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I also design maps that look like this, try doing that on a CAD package. This one was done with Canvas, much better editing of handles:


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On Jul 3, 2008, at 12:18 PM, Max Roberts wrote:

I also design maps that look like this, try doing that on a CAD
package. This one was done with Canvas, much better editing of
handles:

Unfortunately, this service is no longer available | University of Essex

Very, very nice — and absolutely no need to rub the CAD in. (By the
way, I hated Canvas.)

Also by the way, I always liked the maps of the Parisian Metro a lot
better than the schematic maps of the London Underground but, alas,
the RATP is inching towards the schematic.

But I am going deep into Off Topic Territory.

Apologetic regards
–schremmer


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Well that just shows what little you actually do know, because all 2D
CAD is vector based.

But this is still no way to conduct yourself to anyone (academic or
non-academic) on or off list.

I’ve certainly not come across this sort of object corruption in
Canvas, Illustrator, Freehand, Superpaint, or ClarisDraw.

So why not use these packages instead?

From my experience as ahem, a professional, I do not know one single
piece of software that doesn’t have at least 1 bug.

On 3 Jul 2008, at 16:31, Max Roberts wrote:

EVERY map professional out there, and I really do know top
professionals who do work for ATOC and TfL, uses vector packages for
this task, they do not use CAD.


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Alain, it is worth reading about the Swiss mathematician Leonhard
Euler. Euler solved the knotty problem of the 7 bridges of Konigsberg,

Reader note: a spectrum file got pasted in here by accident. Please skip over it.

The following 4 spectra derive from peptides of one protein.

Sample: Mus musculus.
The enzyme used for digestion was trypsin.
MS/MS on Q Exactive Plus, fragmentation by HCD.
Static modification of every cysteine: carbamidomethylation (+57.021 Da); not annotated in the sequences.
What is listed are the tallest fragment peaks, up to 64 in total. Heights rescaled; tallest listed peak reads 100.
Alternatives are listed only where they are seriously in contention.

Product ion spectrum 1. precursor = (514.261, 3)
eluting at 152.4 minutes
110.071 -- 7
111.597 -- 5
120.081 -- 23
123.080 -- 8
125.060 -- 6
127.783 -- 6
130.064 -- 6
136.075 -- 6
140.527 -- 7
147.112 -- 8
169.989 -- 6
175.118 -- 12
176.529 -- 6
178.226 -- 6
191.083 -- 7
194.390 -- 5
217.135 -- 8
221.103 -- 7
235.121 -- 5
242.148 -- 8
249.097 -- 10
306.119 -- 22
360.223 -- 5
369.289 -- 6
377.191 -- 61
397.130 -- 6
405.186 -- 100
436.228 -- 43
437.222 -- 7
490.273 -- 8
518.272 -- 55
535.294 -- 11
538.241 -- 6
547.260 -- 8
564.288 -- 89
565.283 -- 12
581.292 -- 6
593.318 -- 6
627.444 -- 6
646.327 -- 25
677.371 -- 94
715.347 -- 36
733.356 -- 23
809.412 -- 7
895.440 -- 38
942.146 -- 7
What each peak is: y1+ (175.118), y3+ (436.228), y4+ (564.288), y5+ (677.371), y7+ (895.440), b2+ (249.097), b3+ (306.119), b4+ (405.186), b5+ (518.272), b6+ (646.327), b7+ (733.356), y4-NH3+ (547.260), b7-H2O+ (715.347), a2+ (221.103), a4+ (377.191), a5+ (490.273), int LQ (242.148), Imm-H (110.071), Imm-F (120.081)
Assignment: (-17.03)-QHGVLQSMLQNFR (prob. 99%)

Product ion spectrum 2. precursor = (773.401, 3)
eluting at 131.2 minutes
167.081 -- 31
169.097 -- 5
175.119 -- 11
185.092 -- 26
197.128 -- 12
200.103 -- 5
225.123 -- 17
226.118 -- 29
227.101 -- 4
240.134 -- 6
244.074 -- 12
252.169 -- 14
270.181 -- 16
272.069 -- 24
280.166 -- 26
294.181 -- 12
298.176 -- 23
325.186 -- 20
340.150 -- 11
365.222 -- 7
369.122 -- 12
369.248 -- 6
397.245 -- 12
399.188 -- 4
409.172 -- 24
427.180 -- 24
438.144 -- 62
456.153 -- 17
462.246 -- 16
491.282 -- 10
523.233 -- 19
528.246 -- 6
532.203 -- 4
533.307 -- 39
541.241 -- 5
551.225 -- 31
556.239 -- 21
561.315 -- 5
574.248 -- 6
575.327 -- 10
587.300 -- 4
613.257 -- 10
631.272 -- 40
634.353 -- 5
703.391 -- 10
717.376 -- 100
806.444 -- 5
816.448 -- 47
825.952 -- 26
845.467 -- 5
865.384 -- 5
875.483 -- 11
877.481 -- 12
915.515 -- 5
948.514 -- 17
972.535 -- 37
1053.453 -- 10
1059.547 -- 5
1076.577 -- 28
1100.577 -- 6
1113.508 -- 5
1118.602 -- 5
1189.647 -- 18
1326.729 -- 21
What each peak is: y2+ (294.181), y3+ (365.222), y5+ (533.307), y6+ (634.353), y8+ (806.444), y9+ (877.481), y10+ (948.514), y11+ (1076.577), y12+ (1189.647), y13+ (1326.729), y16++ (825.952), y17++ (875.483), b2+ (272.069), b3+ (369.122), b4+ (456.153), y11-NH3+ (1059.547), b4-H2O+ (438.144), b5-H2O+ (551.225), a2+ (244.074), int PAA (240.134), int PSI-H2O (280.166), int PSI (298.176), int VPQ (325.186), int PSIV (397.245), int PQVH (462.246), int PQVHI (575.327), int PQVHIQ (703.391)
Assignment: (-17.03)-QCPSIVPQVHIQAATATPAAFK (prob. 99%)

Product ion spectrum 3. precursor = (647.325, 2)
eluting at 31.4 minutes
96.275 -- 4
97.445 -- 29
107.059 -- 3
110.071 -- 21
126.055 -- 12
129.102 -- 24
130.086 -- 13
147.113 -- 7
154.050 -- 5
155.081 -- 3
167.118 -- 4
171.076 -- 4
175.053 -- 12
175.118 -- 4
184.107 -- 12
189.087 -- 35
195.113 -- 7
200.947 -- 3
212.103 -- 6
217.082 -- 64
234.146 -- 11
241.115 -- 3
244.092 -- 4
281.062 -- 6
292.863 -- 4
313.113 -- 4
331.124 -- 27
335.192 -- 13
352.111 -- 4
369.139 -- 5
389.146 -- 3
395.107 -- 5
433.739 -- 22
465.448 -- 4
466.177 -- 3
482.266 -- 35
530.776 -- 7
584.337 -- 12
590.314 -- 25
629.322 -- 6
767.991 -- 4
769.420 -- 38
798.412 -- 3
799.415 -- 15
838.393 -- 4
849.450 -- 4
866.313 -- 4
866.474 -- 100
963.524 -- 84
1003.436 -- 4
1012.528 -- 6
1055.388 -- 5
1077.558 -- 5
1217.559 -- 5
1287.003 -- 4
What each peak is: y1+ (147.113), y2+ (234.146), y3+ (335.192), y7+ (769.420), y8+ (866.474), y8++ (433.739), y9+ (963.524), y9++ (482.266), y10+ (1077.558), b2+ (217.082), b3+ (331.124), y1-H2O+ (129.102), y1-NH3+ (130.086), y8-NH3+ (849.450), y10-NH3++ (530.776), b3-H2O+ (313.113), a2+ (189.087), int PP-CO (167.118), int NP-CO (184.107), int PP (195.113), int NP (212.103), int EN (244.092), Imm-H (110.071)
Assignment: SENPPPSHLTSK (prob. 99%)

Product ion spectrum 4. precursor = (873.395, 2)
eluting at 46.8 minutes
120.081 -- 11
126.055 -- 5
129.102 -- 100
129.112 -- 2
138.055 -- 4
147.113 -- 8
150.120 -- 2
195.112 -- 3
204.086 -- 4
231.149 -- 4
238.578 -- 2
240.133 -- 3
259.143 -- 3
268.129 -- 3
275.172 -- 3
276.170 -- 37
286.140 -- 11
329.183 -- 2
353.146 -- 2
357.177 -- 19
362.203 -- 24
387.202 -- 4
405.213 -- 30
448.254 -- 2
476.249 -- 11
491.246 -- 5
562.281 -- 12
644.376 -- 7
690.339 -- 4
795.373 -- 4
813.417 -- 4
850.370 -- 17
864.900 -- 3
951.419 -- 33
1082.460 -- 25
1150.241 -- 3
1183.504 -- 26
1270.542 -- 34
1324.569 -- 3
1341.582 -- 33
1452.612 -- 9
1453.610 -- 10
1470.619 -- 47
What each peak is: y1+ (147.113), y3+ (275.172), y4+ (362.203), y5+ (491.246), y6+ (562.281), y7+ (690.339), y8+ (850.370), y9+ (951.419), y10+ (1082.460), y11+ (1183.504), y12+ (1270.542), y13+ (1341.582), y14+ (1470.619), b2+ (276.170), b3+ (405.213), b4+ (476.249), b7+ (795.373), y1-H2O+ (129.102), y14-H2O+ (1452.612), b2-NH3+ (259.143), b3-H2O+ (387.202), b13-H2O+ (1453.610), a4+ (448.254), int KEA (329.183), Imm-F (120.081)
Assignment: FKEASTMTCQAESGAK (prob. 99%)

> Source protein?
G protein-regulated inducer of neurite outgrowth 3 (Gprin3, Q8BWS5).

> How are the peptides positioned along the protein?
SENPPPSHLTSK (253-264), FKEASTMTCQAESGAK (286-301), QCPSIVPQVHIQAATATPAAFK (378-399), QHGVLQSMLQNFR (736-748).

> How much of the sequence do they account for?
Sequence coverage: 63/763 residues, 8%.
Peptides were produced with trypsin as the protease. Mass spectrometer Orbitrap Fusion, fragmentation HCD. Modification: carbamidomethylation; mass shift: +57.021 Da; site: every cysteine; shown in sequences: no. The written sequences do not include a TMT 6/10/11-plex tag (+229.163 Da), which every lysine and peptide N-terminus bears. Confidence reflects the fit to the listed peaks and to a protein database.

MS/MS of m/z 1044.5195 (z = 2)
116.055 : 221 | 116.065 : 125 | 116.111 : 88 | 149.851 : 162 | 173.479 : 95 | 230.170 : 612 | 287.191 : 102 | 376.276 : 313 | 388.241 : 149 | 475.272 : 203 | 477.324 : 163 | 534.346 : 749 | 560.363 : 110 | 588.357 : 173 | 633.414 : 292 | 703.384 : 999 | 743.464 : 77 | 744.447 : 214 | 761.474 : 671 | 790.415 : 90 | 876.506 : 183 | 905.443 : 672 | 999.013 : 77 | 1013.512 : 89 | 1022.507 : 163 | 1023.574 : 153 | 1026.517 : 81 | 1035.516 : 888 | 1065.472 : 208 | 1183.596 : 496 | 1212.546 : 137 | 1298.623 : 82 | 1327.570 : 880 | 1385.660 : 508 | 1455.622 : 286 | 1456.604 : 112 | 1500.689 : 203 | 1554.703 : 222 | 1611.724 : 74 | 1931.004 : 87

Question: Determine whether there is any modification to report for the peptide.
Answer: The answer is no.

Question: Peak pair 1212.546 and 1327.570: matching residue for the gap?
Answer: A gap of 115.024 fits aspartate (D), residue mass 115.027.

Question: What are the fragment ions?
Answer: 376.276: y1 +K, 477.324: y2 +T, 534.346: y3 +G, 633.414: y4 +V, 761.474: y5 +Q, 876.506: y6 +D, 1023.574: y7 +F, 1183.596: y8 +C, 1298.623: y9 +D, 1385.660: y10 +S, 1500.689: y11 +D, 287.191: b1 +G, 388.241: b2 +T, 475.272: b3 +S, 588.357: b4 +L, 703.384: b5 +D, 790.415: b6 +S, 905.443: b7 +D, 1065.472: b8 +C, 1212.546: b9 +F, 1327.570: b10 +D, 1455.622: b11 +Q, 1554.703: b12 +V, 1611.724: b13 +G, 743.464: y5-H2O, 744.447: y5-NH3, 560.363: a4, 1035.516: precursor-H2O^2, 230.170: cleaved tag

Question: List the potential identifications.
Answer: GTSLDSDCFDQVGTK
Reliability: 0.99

using topology. Beck was later known to design the London Underground
Map, but many assumed his design was based on that of an electrical
circuit, which I suppose was slightly up to a point (pardon the pun),
but had more in common with the findings of Euler. Worth reading up
on :slight_smile:
On 3 Jul 2008, at 17:43, Alain Schremmer wrote:

I always liked the maps of the Parisian Metro a lot
better than the schematic maps of the London Underground but, alas,
the RATP is inching towards the schematic.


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On Jul 3, 2008, at 12:44 PM, Tom Fenn wrote:

Well that just shows what little you actually do know, because all 2D
CAD is vector based.

But this is still no way to conduct yourself to anyone (academic or
non-academic) on or off list.

I’ve certainly not come across this sort of object corruption in
Canvas, Illustrator, Freehand, Superpaint, or ClarisDraw.

So why not use these packages instead?

I can think of any number of reasons.

Aside from that, I think that it might be gracious of you—and in the
interest of all—to let go. As much as I like to have the last words,
occasionally even I realize that it is not necessarily a good thing.

Anyway, it seems we all agree that Intaglio is a good thing even
though not perfect.

Regards
–schremmer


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OT!!! OT!!! OT!!! OT!!!

On Jul 3, 2008, at 1:10 PM, Tom Fenn wrote:

[I]t is worth reading about the Swiss mathematician Leonhard
Euler.

As a professional mathematician, I cannot but wholeheartedly agree
with you. :-))

In fact, Euler is, with Poincaré, the mathematician I most relate to.
(But I had my Bourbaki moment of folly too.)

Regards
–schremmer